Plus there’s the whole registration thing, where people are using a mishmash of EventBrite and WordPress plugins and all kinds of other stuff to sign up people online. This site might solve a bunch of problems at once.
In addition to being a gun nut, I’m a bit of a theme park / roller coaster nerd, so when something like this pops up that combines those two worlds, it piques my interest.
What happens when you attempt to create a living world, 100% immersed in the theme of a fictional universe? A world in which both employees and guests are encouraged to live and dress the part 24-hours a day? Before too long the world will find out.
Despite this, I grew up reading the exploits of Raffles and The Stainless Steel Rat, and because of this, lock picking was a skill I really wanted to acquire. And so when Lockpick World made their generous offer**, I jumped at the chance.
I know the basics of picking a lock: One tool (the pick) puts tension on the lock, and another, the rake, pokes and prods the tumbler pins until they fall into place and the lock pops open, but I’ve never had the chance to put them into practice until now. Fortunately for me, LockPick World was kind enough to also send over a practice lock with the SouthOrd pick set they sent over, so I could put my technically-legal (but kinda shady) skills into practice.
And it was FUN! I was able to pop open the practice lock in under a half-hour on my first try, and now I’m moving on to simple locks like luggage locks and smaller padlocks. I’m watching “how-to” videos on YouTube, and I’m taking a few moments every week to calm my nerves and practice the delicate art of theoretical larceny.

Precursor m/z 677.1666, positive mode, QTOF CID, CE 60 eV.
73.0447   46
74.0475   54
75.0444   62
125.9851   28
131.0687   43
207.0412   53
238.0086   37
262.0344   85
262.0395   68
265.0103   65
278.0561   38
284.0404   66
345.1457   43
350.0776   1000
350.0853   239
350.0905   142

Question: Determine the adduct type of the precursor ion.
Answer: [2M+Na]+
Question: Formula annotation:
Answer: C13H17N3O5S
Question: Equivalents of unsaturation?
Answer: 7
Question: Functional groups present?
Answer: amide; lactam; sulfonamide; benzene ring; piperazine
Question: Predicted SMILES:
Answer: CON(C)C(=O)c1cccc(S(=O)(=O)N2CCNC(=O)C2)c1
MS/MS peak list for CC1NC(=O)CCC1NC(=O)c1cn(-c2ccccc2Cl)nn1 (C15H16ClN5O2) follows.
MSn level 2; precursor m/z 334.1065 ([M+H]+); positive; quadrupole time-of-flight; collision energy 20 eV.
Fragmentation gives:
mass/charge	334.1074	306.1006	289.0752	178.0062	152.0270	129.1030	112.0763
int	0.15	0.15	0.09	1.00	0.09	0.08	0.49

Now, will I put these new skills to some ill use? Of course not. Is it a handy trick to know? Well, I’ve had more than one friend open up his car with a pick set after leaving his keys inside, so yeah, this skill comes it handy.
Thanks to LockPick World for opening up the world of the amateur cracksman to me.
* And yet throwing knives are completely legal up there. Think there’s an anti-Asian bias to the weapons laws of Canada? I do.
** What part of “sent me product for review” is hard to understand here, FCC?
Extending out the gay rights analogy that I’ve used before, how much of the bigotry against gays in the 80’s* was based on the fear of AIDS? People thought that to drink from a glass that a gay person drunk from was instant death, and that’s not even mentioning the irrational fear that AIDS would transfer over en masse to the straight community.
So people were shunning a minority based on a irrational, superstitious fear that just being around that minority might cause them to die.
Why does that sound so familiar….
* Having gay friends and straight friends in the 80’s was rather sad in some ways because I knew people in my circle of friends who would have gotten along great with each other, had it not been for the fact that one was gay and one couldn’t handle that fact. It was sad to watch people intentionally lead a smaller life, just because they couldn’t conquer their prejudices.
I don’t own a Glock, but I know they’re a good gun to start with.
I know Glocks are good guns to start with, but I wouldn’t recommend one to someone whose hands have been weakened by arthritis or age.
Context matters. There is no “one size fits all” solution for sodas, (that’s why they make Pepsi, Coke and RC) and there’s no perfect carry gun for everyone, everywhere. There are reasons why maroons like myself prefer Macs over Windows, why people use Linux over Macs and why people choose something other than a Glock 19 for their first gun. Some of them might be bad reasons (dumb advice from gun store clerks or supposedly knowledgable friends), some might be good reasons, such as it was for me, when I found I was demonstrably more accurate with a CZ75 starting out than I was with a Glock 17.
Chesterson’s fence applies to a lot of things, and the gun community would be a better place if we heeded its lesson more often.